Years later, the developer discovered the unsuitable materials had been buried on lot #8 that required it to excavate and remove this material and refill with suitable material.  The developer then sued the contractor for the costs it incurred in remediating this issue.  The contractor moved for summary judgment arguing that lot #8 was never part of its scope of work and it reconstructed the wall of the retention pond pursuant to the change order.   Unfortunately, the change order did not specify whether the contractor was required to haul off unsuitable material to an offsite dumping facility or it was required to leave that material on lot #8.  In fact, it does not appear the change order even mentioned that the contractor was going to stockpile collapsed material on lot #8 and reuse suitable material in reconstructing the wall.   The owner’s position was that while the contractor could use lot #8 as a temporary storage area, the contractor was always required to haul off unsuitable material to an offsite dumping facility.  The contractor disagreed stating it was always going to leave unsuitable material on lot #8 that it could not reuse to reduce the costs associated with fixing the wall.  Yet, the change order did not address this issue and was ambiguous as to what the contractor’s scope of work consisted of relative to reconstructing the wall with stockpiled suitable material and what it was required to do with unsuitable material it did not reuse.

 

The Northern District maintained that the scope of work in the change order contained a latent ambiguity because the change order did not identify where the contractor was required to haul off the collapsed material and both the contractor and owner’s interpretation of this scope of work was plausible and reasonable.   The court’s opinion includes a good discussion about the difference between a patent ambiguity and a latent ambiguity:

 

Under Florida law, the interpretation of a contract is a matter of law for the court’s determination so long as the terms of the contract are unambiguous.  The existence of an ambiguity in a contract is also a matter of law.  There are two types of ambiguities that can exist in a contract: patent and latent.  A patent ambiguity is one that appears on the face of the contract.  A latent ambiguity, on the other hand, exists where the language employed is clear and intelligible and suggests but a single meaning, but some extrinsic / parol evidence creates a necessity for interpretation or a choice among two or more possible meanings.  If the ambiguity is patent, then parol evidence cannot be used to clarify the parties’ intent.  If the court finds, however, that there is a latent ambiguity in the contract, then parol evidence must be heard in order to explain the meaning of the ambiguous term.  After receiving parol evidence clarifying the latent ambiguity, if there is no genuine issue of material fact remaining, the court can resolve the ambiguity as a matter of law.  Where, however, the terms of the written instrument are disputed and reasonably susceptible to more than one construction, an issue of fact is presented as to the parties’ intent which cannot properly be resolved by summary judgment.”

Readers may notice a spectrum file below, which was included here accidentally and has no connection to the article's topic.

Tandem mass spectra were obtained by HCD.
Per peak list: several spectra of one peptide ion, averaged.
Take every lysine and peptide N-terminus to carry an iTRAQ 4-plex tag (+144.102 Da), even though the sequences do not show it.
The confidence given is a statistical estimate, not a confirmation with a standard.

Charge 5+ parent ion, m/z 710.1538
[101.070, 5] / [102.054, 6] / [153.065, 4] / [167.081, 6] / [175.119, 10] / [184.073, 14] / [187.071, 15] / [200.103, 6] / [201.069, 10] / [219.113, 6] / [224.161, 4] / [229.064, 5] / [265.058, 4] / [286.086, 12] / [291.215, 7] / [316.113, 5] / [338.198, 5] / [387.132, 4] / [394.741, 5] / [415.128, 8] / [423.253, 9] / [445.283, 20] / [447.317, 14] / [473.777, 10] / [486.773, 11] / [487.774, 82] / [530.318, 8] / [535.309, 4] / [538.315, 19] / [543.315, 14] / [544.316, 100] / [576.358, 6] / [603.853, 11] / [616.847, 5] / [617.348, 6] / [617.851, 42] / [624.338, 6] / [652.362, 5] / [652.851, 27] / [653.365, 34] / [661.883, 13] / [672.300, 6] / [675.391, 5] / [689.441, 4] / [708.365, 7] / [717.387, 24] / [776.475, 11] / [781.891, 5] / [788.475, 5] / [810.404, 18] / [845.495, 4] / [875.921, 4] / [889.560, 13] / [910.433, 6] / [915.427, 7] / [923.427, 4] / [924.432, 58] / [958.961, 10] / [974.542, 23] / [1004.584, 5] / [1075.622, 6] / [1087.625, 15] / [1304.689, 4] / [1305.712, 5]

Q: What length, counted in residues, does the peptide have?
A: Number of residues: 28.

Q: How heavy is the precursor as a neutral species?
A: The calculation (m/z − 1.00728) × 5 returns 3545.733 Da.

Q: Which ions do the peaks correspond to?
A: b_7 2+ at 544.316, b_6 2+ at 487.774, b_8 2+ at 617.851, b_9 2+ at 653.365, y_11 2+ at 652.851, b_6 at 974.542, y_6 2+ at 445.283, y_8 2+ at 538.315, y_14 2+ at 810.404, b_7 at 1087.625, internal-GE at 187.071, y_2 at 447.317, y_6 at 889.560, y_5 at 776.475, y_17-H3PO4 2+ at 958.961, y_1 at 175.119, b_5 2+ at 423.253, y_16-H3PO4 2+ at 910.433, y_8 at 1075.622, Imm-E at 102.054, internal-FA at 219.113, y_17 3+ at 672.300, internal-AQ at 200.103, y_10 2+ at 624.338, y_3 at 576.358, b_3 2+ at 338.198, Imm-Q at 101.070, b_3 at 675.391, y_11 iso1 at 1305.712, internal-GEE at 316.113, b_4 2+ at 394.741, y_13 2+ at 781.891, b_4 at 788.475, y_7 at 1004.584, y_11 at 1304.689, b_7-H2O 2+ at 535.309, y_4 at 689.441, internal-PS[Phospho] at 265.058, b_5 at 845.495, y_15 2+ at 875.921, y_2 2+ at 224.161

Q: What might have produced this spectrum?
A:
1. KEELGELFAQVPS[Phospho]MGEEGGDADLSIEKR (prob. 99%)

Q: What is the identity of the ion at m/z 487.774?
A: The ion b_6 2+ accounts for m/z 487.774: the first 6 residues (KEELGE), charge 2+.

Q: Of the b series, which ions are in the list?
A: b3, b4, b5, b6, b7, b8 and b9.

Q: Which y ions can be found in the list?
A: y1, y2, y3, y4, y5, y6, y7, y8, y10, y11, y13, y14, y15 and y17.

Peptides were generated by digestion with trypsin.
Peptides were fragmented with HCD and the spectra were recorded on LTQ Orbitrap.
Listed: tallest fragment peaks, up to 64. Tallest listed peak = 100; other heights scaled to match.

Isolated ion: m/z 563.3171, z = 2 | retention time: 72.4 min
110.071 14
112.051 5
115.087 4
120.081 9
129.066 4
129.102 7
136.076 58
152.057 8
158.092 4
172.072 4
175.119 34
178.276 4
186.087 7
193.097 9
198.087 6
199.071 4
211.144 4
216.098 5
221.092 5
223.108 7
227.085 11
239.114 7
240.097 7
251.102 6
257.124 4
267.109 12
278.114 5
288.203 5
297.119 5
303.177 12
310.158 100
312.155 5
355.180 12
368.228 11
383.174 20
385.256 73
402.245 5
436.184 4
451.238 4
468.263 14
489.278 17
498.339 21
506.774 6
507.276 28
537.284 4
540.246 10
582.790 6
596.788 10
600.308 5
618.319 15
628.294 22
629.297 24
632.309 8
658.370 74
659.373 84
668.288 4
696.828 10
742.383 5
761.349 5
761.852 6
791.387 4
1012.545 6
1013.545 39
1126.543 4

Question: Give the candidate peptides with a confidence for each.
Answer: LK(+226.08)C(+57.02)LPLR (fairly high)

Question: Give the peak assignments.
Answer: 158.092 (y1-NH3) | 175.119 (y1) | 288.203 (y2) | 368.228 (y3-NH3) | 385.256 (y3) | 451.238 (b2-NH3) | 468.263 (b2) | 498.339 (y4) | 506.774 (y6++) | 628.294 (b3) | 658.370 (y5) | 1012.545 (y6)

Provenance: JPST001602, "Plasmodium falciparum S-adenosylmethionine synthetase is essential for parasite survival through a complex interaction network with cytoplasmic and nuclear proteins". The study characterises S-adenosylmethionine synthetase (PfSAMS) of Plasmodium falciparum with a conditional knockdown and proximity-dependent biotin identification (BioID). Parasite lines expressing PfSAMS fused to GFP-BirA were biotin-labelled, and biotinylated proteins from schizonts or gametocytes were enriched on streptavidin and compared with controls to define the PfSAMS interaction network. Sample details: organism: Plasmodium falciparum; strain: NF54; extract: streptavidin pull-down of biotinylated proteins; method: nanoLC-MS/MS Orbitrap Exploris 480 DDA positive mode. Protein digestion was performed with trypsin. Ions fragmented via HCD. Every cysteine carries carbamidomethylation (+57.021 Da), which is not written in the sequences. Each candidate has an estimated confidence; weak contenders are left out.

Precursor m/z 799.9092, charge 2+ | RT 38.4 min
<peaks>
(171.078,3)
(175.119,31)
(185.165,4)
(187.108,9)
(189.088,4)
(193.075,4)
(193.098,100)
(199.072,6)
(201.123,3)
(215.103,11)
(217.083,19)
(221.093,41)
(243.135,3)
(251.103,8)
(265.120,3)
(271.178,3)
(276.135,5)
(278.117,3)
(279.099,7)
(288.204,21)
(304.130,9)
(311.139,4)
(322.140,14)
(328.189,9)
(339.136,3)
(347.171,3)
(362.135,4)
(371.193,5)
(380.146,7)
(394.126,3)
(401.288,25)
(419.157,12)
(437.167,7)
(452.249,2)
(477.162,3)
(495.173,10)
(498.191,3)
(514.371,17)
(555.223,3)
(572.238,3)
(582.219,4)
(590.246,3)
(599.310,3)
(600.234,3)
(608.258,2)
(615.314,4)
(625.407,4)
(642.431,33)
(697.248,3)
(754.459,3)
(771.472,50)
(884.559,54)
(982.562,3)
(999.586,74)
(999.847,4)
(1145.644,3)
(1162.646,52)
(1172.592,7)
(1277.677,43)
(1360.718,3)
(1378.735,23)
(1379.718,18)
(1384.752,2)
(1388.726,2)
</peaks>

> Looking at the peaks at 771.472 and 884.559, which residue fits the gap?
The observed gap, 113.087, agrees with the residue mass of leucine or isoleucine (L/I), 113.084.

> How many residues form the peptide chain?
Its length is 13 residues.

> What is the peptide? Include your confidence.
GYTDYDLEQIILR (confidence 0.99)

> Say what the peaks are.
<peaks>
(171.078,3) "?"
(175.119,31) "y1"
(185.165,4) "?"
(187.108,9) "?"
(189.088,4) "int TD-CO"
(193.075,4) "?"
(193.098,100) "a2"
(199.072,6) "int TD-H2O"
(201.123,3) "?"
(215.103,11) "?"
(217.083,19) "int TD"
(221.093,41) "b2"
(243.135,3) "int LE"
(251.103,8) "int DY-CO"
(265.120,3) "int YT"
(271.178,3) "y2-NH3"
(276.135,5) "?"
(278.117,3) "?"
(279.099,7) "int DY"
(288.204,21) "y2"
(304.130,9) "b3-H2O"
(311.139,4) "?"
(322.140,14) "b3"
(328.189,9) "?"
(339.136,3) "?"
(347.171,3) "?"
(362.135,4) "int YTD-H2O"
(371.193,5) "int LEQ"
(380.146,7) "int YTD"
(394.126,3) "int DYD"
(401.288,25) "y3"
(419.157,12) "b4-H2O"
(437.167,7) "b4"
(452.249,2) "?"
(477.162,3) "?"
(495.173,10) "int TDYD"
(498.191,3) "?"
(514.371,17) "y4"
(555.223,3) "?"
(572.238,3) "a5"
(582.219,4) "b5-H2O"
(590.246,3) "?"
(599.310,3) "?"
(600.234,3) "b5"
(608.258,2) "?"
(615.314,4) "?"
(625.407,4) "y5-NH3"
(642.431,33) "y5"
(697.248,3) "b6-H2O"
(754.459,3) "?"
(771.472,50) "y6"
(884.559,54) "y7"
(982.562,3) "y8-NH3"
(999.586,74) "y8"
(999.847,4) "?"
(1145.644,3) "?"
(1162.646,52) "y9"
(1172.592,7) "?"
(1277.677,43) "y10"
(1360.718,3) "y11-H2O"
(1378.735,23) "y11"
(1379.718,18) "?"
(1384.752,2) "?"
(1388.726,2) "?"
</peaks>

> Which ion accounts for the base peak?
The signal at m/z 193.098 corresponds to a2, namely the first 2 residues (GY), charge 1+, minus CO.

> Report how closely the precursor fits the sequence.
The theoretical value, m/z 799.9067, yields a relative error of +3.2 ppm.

Macky Bluffs Development Corp., supra, at *2 (internal citations and quotations omitted).

 

Had the parties clearly clarified the scope of work relating to how collapsed material was going to be stockpiled on lot #8 and reused and whether unsuitable material was going to be (a) hauled offsite or (b) left on lot #8, there probably would be no scope of work dispute.  But, because this issue was not truly defined, it presented an ambiguity that naturally resulted in a dispute when the developer needed to remove the unsuitable material on lot #8.  The key is to spend the effort to clearly articulate the scope of work, whether it is base contract work or change order work, to best support your argument when a scope of work dispute subsequently arises.

 

Please contact David Adelstein at dadelstein@gmail.com or (954) 361-4720 if you have questions or would like more information regarding this article. You can follow David Adelstein on Twitter @DavidAdelstein1.